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Details of Grant 

EPSRC Reference: EP/X035336/1
Title: Plasma Physics HEC Consortia
Principal Investigator: Dickinson, Dr D
Other Investigators:
Browning, Professor P Hooker, Professor S Norreys, Professor PA
Wilson, Professor H McKenna, Professor P Walczak, Professor RA
Hill, Dr PA Boella, Dr E Cecconello, Professor M
Ridgers, Professor CP Kar, Dr S Omotani, Dr JT
Chittenden, Professor J Jaroszynski, Professor D Arber, Professor T
Vann, Professor RG Roach, Dr CM Kingham, Dr RJ
Datta, Professor A McMillan, Dr BF Scott, Dr R
Barnes, Professor M
Researcher Co-Investigators:
Project Partners:
Department: Physics
Organisation: University of York
Scheme: Standard Research - NR1
Starts: 01 January 2023 Ends: 31 December 2026 Value (£): 284,555
EPSRC Research Topic Classifications:
Plasmas - Laser & Fusion Software Engineering
EPSRC Industrial Sector Classifications:
No relevance to Underpinning Sectors
Related Grants:
Panel History:
Panel DatePanel NameOutcome
22 Nov 2022 High End Computing Consortia Full Proposal Announced
Summary on Grant Application Form
Plasma physics is the study of the properties of ionised gases. The processes, which need to be investigated, cover kinetic theory of matter far from its equilibrium state, fluid dynamics of magnetised and conductive plasmas and the interaction of these across a huge range of time and length scales, often in complex geometries. Such problems are rarely tractable analytically and thus much of plasma physics relies on High End Computing (HEC) to perform massive simulations.

This HEC Consortium will cover all aspects of computational hot plasma physics. This includes modelling for magnetic confinement fusion (MCF) devices to optimize reactor performance, simulations to optimize compact laser-particle accelerator sources, novel approaches to high-intensity laser-plasma experiments and laser-driven fusion. In all these areas HEC resources are needed for simulations which are essential to either guide experiments, inform research programmes (including providing reliable predictive capability for the performance of future plasma facilities) or to interpret the complex diagnostic sets from coupled multi-scale, non-linear and sometimes relativistic processes.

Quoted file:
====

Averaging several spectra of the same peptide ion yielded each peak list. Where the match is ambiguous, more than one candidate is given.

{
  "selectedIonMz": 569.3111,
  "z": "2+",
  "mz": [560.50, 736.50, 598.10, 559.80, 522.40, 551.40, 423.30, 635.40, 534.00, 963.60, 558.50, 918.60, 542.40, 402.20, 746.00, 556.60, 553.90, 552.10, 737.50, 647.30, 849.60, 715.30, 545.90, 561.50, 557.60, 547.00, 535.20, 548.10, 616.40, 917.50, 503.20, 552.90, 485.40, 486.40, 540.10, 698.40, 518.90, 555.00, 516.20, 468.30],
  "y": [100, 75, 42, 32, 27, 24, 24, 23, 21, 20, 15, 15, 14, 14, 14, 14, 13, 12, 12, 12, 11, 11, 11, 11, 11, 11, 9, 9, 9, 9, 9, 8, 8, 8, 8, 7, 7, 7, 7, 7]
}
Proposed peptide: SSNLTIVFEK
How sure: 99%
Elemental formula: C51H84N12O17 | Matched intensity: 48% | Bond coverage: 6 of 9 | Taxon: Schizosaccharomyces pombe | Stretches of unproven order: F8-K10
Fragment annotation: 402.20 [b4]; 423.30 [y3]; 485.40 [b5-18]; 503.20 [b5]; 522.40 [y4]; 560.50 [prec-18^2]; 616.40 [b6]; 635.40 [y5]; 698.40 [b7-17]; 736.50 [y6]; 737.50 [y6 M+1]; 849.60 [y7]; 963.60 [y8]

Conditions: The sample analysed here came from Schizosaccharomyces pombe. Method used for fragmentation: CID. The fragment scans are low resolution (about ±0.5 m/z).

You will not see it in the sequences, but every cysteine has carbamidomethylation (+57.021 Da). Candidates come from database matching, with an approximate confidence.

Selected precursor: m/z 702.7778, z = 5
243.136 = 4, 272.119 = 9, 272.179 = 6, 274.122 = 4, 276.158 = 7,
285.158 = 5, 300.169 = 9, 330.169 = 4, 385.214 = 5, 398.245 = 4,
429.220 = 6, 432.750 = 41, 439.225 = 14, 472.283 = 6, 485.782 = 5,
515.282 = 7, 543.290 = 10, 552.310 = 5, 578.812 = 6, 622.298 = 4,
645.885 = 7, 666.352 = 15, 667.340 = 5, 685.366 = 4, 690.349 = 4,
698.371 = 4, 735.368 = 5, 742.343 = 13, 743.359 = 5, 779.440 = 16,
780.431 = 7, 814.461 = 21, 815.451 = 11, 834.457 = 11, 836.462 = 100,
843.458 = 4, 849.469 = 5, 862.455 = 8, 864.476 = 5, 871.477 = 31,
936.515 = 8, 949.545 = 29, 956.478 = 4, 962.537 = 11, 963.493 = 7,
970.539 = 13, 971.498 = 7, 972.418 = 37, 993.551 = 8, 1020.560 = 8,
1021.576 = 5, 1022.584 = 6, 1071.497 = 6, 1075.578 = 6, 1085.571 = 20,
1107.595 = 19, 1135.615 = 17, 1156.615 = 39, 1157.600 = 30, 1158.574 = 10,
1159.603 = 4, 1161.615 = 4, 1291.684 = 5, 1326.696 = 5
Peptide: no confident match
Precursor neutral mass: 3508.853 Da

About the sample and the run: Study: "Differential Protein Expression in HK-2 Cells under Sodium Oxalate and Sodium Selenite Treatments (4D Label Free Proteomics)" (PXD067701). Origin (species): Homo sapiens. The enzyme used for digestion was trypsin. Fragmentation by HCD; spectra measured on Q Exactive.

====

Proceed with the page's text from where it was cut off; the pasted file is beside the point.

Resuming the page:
To help maintain the UK's leading role in fusion reactor design and basic plasma physics the HEC Consortium requires a block allocation of UK National level computing resource, so called Tier-1 HEC. This will ease the access to such facilities and allow the UK to collectively plan computational programmes, which will require many years to complete, in the certainty that the computing resources will be available. Over the four-year duration of this HEC Consortium computer architectures may change and optimising codes for current and future machines is therefore essential. In addition, new physics packages must be developed and implemented to keep the UK at the cutting edge of this research. The Consortium therefore also requires funding for software development to exploit the computing resources and keep codes world-leading.

Applications of the scientific research enabled by the combination of Tier-1 HEC and software support are diverse. Much of the research of the Consortium will be directed at improving reactor designs for fusion power. This is for both MCF and inertial confinement fusion energy (ICF). For the former the HEC will concentrate on understanding how energy is transported from the hot plasma core and managing the extreme heat loads incident on surrounding walls. Recent results from the National Ignition Facility (NIF) demonstrating a burning fusion plasma have energised ICF research internationally. The UK community has used HEC to take a leading role in this, producing novel three dimensional simulations of NIF implosions. This highlighted the deleterious impact of the Rayleigh Taylor instability on the first campaigns on NIF and helped to motivate the new designs which ultimately led to ignition. Going forwards, HEC will be a critical enabler of simulations to guide ICF towards the high gain necessary for net energy generation, including testing novel targets and alternative driver schemes. Laser-driven plasma accelerators and radiation sources have many forms, ranging from laser-irradiated solids to compact capillary discharges; with applications including fast-ignition based laser fusion, ion sources for radiotherapy and compact ultrafast x-ray sources for penetrative probing.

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Organisation Website: http://www.york.ac.uk